Optimizing External Motivation
External motivation asks the question: “What is the prize? How do I get status from achieving this?”
Yes, it can relate to nice cars, boats, whiskey. But it can also be about making a difference that has a positive impact on yourself, others, or the world.
To add to that, I also believe in another aspect of external motivation – creating physical structures that help you actually achieve the goals you want. It’s basically biohacking.
Our brains love completing tasks. Every time we tick something off our to-do lists, it triggers a dopamine release, and this, in turn, boosts motivation.
You can weaponize this for your productivity by breaking huge tasks into smaller, more manageable goals, and then riding the successive waves of dopamine that you get once you achieve them.
Daunting: The Learning Edge
Daunting work pushes you out of your comfort zone. It’s difficult to achieve and requires you to stretch.
You may even doubt your ability to complete this work. But it’s integral for your growth and motivation.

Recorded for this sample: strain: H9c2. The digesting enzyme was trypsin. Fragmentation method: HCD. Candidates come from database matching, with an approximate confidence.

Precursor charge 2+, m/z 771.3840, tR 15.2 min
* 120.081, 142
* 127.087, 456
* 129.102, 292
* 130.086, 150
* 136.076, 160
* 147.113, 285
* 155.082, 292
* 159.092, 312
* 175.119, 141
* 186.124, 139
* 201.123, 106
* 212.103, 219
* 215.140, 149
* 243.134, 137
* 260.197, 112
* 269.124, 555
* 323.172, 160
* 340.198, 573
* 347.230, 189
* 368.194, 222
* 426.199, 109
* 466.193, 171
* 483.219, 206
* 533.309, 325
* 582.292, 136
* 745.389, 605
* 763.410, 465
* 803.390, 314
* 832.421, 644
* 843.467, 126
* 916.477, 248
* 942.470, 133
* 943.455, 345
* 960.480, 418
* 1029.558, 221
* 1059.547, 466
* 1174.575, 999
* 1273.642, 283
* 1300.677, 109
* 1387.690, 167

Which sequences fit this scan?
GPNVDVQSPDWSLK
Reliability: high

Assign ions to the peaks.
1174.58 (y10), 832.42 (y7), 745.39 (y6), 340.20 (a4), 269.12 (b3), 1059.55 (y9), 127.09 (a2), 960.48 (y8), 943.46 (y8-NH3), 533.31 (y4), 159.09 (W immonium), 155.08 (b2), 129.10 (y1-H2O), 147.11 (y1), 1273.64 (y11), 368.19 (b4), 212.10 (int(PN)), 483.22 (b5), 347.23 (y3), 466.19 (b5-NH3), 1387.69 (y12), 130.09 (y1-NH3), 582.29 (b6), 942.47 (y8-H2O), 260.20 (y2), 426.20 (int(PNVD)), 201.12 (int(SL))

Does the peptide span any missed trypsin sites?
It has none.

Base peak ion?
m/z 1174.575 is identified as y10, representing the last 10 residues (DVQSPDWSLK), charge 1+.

Daunting is when you step to the edge of who you are, what you know, and what you’ve done and unlock a sense of joy and adventure.
This is where learning, mastery, and the beginnings of competence begin to take shape.
The conscious competence learning model demonstrates this perfectly. You can’t learn anything until you take on tasks that scare you or tasks that you might not feel completely qualified for.
Maintaining the Learning Edge
Understanding the learning scale is crucial to motivation and growth. When we’re taking on hard things and learning, the most growth happens.
It’s conscious incompetence, which is the least comfortable place to be because it’s mostly a struggle.